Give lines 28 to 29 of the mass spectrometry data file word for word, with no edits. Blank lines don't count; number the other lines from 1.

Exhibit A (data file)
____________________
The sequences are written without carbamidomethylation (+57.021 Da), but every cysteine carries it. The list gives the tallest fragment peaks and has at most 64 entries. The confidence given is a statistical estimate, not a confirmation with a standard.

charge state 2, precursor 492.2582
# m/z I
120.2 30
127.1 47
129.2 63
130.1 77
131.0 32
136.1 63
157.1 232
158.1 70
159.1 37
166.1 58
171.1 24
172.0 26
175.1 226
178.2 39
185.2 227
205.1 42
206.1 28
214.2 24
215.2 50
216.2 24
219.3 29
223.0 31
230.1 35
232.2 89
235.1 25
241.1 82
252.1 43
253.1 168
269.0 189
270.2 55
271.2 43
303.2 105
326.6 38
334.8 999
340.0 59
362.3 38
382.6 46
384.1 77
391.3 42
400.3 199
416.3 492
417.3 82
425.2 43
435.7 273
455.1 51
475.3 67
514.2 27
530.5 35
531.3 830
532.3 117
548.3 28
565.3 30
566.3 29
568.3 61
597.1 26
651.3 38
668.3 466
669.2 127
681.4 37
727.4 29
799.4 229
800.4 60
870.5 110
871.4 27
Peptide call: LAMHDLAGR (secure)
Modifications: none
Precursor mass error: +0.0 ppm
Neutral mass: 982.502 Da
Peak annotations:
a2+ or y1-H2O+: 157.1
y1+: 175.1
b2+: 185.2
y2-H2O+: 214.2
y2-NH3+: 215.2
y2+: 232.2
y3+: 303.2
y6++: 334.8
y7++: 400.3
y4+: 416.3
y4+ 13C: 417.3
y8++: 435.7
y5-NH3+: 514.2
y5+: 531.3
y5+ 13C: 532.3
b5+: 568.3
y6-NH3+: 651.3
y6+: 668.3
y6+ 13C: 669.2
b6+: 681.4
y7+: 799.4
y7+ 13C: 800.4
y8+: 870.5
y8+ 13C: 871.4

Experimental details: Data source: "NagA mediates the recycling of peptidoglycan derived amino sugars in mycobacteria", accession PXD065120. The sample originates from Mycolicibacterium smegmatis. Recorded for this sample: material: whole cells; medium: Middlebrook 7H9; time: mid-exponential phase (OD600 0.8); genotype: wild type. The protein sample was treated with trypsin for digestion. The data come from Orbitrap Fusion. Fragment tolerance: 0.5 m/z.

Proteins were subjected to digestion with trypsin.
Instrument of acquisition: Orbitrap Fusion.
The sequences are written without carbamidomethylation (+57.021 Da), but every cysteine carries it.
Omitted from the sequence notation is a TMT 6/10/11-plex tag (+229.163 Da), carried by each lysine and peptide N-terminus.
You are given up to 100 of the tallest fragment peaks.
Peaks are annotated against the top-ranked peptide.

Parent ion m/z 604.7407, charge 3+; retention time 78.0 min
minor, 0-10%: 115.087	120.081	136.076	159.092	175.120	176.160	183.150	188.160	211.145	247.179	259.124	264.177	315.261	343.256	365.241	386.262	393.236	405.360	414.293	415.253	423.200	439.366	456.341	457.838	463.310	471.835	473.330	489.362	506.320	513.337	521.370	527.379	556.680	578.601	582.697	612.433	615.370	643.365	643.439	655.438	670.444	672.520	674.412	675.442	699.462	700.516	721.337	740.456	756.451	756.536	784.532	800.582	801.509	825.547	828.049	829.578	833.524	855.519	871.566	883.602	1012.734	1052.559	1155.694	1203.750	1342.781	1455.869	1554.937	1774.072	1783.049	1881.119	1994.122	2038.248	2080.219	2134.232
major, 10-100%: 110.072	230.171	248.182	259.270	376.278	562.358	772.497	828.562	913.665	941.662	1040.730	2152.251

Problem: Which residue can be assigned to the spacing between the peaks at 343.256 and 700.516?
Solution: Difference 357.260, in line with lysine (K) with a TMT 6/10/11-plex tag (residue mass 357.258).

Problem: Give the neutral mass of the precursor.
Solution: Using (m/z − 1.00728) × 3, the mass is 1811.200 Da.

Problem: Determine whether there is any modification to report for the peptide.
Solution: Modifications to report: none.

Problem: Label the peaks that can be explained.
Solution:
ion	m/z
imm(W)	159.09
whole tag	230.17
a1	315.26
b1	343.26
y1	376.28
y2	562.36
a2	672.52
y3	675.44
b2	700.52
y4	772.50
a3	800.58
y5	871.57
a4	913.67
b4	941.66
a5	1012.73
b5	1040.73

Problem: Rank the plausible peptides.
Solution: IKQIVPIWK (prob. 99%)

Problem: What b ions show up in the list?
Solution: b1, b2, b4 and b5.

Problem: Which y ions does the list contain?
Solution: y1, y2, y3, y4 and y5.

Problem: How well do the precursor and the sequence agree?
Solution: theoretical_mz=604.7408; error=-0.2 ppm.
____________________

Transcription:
235.1 25
241.1 82